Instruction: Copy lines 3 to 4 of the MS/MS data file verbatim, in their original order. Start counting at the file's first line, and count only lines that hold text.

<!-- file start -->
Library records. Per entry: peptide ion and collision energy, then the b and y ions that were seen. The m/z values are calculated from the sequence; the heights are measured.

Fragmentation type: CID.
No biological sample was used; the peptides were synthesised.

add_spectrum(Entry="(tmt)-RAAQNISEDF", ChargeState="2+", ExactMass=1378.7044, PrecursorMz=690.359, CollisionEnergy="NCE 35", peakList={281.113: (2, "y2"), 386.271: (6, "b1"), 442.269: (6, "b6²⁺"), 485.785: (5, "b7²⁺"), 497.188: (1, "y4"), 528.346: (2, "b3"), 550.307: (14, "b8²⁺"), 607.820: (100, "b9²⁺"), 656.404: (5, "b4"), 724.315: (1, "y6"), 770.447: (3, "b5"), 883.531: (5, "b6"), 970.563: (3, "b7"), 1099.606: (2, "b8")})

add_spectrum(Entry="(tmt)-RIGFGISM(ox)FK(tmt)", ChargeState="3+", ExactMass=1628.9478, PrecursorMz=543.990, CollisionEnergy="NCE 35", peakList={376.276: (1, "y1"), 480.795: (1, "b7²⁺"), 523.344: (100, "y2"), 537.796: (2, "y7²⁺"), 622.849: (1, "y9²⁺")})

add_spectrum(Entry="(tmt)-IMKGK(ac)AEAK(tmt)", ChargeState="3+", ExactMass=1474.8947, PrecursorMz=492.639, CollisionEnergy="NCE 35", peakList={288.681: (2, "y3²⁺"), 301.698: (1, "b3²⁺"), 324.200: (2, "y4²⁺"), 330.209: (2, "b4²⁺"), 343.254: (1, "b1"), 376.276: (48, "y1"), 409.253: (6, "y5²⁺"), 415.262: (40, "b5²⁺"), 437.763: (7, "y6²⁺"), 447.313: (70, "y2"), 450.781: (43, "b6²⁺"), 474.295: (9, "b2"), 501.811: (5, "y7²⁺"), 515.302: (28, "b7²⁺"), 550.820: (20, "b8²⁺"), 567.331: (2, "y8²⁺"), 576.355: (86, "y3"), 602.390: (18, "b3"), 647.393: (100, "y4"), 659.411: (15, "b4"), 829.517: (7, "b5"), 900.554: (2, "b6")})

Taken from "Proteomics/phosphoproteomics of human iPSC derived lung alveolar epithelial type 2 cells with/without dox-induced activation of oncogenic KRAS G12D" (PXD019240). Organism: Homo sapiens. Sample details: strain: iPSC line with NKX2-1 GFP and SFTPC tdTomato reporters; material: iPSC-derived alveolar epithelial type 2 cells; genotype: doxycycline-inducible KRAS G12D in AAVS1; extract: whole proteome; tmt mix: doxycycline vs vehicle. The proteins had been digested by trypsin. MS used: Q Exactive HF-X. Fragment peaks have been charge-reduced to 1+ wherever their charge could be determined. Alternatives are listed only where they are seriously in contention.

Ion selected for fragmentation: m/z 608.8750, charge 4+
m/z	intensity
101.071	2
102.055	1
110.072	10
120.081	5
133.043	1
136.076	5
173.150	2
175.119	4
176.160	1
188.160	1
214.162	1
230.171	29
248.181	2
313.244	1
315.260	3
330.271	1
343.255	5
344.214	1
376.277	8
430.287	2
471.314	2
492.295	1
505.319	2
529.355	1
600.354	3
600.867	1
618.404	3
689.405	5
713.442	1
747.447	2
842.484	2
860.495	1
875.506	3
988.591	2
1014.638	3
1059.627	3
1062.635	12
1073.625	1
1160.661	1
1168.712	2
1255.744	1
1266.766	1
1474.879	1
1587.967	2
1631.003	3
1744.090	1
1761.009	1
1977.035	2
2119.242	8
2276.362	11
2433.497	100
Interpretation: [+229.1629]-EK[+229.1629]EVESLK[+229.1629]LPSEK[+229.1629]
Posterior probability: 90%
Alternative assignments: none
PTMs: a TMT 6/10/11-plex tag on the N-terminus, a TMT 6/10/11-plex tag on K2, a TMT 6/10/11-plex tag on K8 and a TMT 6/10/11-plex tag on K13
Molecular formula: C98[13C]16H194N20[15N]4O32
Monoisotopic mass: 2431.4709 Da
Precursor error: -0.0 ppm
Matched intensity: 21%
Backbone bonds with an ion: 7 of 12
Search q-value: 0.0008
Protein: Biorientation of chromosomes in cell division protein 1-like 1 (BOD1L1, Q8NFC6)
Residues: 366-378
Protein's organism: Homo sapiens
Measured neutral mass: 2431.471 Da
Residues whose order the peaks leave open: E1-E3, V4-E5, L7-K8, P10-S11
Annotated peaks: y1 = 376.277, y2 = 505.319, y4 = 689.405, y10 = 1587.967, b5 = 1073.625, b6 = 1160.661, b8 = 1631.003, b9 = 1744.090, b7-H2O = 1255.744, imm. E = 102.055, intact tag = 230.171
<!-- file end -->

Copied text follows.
No biological sample was used; the peptides were synthesised.

add_spectrum(Entry="(tmt)-RAAQNISEDF", ChargeState="2+", ExactMass=1378.7044, PrecursorMz=690.359, CollisionEnergy="NCE 35", peakList={281.113: (2, "y2"), 386.271: (6, "b1"), 442.269: (6, "b6²⁺"), 485.785: (5, "b7²⁺"), 497.188: (1, "y4"), 528.346: (2, "b3"), 550.307: (14, "b8²⁺"), 607.820: (100, "b9²⁺"), 656.404: (5, "b4"), 724.315: (1, "y6"), 770.447: (3, "b5"), 883.531: (5, "b6"), 970.563: (3, "b7"), 1099.606: (2, "b8")})